I am an interdisciplinary-minded anthropologist with a guiding interest in the intersections of violence, embodiment, gender, and subjectivity. My first book manuscript, entitled Sacrificial Limbs of Sovereignty: Gender, Political Violence, and the Body in Turkey, is an ethnographic study of war disability, masculinity, and political subjectivity in the context of the Kurdish conflict. Focused on Turkish disabled conscripts who fought against Kurdish guerrillas in Turkey and Northern Iraq, the manuscript examines how Turkish veterans’ gendered and classed experiences of war and disability are hardened into an emergent form of ultranationalist politics.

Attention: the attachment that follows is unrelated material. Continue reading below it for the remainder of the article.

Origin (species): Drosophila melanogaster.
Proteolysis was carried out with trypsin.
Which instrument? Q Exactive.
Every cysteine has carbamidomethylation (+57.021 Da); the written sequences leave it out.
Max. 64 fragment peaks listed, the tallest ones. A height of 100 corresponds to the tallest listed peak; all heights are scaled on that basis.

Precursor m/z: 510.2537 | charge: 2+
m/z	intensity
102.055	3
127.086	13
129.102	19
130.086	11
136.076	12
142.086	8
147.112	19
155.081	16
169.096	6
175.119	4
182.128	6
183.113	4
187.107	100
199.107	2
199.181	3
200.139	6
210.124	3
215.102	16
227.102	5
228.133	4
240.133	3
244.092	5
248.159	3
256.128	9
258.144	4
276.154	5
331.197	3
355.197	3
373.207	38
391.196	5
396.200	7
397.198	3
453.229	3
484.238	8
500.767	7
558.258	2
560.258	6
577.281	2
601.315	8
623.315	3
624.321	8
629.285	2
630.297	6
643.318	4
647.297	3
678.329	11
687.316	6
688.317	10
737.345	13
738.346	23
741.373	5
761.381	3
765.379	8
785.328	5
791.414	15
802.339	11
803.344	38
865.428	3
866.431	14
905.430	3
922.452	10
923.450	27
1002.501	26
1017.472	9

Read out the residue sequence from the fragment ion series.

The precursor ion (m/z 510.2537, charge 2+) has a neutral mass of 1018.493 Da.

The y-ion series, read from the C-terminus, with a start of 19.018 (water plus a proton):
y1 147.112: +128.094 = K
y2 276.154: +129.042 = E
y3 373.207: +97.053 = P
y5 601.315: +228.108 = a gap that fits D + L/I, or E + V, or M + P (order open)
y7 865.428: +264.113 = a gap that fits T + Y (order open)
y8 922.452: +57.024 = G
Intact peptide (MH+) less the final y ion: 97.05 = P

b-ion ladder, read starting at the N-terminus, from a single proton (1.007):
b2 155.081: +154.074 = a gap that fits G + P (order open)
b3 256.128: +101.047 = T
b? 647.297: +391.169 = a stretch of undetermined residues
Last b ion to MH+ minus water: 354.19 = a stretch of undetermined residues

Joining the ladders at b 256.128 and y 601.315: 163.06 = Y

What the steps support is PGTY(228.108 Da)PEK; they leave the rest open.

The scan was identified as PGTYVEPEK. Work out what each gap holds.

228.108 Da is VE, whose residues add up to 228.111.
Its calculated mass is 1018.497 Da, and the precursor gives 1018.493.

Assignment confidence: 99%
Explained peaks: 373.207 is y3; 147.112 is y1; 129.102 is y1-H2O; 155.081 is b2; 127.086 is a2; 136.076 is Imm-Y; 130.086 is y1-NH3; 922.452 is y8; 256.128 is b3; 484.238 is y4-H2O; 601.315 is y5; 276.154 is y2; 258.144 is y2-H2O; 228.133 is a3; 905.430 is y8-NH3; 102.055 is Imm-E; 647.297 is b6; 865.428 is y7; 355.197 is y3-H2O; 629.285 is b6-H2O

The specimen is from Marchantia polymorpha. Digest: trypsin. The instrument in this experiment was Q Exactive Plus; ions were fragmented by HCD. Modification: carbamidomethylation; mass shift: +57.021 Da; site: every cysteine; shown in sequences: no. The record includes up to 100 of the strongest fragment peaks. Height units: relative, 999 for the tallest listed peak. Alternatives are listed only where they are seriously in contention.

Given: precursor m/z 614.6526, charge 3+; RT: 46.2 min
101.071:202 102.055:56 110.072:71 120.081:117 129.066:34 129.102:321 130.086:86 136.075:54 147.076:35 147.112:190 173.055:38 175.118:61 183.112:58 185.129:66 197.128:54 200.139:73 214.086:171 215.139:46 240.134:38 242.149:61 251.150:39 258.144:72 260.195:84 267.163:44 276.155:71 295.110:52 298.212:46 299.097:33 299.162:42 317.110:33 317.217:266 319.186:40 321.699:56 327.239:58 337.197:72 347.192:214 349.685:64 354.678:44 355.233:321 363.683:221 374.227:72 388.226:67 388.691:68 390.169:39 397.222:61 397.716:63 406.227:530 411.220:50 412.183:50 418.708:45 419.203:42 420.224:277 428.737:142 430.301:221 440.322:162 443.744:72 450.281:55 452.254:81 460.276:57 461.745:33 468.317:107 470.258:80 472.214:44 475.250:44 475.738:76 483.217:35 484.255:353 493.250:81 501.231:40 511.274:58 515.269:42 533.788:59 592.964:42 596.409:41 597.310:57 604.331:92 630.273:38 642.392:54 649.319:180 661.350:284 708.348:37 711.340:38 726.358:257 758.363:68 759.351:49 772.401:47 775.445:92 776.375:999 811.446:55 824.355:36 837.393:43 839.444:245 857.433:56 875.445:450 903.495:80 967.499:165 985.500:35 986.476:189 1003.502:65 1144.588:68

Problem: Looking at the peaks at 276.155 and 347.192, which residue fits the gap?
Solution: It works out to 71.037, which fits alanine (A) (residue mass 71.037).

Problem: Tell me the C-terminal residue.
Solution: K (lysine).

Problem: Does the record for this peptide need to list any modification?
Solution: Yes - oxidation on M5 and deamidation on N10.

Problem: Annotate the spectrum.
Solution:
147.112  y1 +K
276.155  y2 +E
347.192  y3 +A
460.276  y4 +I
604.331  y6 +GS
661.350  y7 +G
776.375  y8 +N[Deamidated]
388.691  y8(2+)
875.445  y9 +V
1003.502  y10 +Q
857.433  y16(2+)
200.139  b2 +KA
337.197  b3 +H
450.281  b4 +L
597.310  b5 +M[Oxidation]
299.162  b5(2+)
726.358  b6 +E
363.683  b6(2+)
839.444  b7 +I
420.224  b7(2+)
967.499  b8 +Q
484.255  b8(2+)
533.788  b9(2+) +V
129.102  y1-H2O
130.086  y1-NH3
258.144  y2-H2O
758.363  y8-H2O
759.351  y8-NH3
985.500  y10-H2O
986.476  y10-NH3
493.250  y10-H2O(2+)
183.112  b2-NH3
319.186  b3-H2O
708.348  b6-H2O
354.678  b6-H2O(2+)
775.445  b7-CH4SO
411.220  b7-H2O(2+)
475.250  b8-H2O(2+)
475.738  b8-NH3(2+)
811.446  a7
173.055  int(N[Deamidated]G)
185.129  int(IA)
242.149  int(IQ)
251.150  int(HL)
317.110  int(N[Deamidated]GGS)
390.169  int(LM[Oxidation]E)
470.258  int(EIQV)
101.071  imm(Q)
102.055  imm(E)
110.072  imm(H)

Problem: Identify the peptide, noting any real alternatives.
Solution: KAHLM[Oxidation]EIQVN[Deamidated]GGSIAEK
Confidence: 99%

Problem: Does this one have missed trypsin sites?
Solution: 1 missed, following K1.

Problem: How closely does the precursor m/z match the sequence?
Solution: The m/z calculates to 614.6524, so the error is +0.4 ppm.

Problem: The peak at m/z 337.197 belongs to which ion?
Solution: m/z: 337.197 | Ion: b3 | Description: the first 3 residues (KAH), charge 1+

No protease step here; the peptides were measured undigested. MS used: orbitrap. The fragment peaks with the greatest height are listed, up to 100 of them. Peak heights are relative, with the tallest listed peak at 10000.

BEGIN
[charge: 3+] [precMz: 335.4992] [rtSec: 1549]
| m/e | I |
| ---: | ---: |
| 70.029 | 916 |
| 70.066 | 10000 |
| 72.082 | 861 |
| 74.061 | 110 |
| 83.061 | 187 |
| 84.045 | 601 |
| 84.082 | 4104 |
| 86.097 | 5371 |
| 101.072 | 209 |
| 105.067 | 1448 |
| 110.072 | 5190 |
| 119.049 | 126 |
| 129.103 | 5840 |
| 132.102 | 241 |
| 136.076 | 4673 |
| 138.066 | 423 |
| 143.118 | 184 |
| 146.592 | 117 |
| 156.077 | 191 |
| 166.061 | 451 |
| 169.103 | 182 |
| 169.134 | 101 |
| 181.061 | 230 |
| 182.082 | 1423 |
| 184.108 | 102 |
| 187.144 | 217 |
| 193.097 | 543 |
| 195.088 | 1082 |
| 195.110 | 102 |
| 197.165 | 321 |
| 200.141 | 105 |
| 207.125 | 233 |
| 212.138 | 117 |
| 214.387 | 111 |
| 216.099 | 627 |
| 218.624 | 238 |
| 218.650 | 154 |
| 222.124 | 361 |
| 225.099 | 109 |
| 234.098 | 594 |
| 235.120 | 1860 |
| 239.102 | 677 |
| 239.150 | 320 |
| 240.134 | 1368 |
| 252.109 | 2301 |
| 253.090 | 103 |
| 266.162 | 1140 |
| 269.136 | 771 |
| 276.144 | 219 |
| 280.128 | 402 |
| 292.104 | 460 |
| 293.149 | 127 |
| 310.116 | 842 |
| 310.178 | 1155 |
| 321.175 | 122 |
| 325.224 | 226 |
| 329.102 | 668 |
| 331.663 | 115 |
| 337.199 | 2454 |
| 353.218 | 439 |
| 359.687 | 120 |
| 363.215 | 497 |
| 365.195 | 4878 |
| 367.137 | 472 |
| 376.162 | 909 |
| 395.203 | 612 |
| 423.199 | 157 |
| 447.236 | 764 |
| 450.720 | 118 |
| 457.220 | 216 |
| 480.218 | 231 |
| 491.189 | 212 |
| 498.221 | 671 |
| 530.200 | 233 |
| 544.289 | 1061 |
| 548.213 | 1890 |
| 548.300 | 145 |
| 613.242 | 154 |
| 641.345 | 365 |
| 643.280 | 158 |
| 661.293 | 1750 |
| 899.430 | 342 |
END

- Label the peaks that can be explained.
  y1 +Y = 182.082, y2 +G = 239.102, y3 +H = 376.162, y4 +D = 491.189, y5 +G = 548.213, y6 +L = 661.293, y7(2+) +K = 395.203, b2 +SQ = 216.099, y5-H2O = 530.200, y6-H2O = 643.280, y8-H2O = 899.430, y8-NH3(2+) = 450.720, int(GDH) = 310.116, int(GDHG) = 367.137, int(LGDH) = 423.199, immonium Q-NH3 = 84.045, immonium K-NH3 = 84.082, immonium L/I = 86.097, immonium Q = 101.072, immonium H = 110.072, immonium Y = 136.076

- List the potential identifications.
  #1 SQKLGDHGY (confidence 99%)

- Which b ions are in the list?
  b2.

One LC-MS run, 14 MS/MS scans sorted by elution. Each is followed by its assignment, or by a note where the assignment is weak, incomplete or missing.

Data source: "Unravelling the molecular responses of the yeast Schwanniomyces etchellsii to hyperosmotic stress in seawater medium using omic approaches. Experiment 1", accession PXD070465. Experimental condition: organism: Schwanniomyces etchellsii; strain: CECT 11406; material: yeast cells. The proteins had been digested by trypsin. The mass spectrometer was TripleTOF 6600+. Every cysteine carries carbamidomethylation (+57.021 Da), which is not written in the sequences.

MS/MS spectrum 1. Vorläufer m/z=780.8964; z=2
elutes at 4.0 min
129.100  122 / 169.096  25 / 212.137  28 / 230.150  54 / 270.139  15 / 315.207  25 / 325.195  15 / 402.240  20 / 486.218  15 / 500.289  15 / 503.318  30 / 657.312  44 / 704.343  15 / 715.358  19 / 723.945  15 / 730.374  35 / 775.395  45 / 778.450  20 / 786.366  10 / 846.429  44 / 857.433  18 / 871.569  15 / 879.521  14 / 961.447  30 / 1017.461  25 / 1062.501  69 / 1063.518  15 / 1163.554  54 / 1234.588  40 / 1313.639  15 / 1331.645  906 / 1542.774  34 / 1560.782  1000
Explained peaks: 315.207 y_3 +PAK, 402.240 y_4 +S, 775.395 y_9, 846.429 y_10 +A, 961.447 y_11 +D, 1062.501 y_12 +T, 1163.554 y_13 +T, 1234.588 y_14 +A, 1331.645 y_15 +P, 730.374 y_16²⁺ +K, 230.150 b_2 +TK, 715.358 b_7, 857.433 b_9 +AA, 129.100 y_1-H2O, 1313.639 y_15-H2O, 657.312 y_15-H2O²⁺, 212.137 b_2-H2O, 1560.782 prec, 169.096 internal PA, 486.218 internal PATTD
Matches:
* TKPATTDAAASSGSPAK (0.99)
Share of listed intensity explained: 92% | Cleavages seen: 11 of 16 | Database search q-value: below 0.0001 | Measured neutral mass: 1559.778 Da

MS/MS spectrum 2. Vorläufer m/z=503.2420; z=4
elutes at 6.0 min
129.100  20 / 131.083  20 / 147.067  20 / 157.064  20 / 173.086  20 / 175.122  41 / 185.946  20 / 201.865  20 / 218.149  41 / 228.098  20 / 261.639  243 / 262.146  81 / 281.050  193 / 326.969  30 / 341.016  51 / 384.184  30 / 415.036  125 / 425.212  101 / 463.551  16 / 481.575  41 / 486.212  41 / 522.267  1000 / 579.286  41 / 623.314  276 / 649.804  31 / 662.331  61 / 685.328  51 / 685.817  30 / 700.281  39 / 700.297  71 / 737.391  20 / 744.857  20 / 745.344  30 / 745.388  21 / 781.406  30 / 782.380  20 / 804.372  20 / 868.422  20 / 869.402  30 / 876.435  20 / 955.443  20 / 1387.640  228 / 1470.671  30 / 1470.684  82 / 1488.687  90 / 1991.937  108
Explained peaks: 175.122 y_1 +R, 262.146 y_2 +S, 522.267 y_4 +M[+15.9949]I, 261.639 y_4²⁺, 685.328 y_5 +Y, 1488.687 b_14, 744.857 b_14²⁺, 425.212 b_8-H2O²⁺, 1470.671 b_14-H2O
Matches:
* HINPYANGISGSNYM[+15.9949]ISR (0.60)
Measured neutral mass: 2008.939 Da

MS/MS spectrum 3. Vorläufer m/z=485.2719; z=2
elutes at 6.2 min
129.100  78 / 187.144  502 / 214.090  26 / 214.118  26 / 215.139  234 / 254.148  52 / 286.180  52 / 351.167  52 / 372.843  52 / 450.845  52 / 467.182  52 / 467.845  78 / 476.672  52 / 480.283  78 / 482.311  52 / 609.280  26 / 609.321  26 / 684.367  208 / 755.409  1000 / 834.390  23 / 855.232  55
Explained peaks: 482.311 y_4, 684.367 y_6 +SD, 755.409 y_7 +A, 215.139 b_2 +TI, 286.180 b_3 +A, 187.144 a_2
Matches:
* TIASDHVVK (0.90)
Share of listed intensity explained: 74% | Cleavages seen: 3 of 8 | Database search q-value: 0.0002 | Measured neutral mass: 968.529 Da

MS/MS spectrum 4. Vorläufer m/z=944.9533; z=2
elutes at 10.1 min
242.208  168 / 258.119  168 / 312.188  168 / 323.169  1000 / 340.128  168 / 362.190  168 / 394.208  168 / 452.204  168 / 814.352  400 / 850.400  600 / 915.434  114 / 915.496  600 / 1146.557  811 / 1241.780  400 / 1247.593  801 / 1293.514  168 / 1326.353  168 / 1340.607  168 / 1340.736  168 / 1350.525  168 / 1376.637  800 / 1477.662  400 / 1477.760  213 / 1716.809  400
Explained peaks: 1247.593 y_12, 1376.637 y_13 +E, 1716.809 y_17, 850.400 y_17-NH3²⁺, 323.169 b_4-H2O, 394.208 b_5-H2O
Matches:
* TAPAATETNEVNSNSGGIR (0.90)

My second book project, entitled Humanitarian Borderlands: Medicine, Violence, and the State, centers on the vexed relations among medicine, political violence, and (in)humanitarianism in Turkey’s Kurdish region and along the militarized Turkish/Syrian border. The work asks how convergences of local political struggles and transnational discourses of neutrality, humanitarianism, terrorism, and human rights usher new configurations of care, politics, and ethics.
In addition to these two long term projects, I have published articles on war trauma and the globalization of PTSD, disabled sexuality and assisted reproduction, medical humanitarianism and riot control agents, risk imaginaries in prenatal diagnosis, and feminist and queer resistance to gender conservative authoritarian populisms. I currently teach Affect Theory: An Anthropological Introduction; Gender, Violence and the Body; and Medical Anthropology.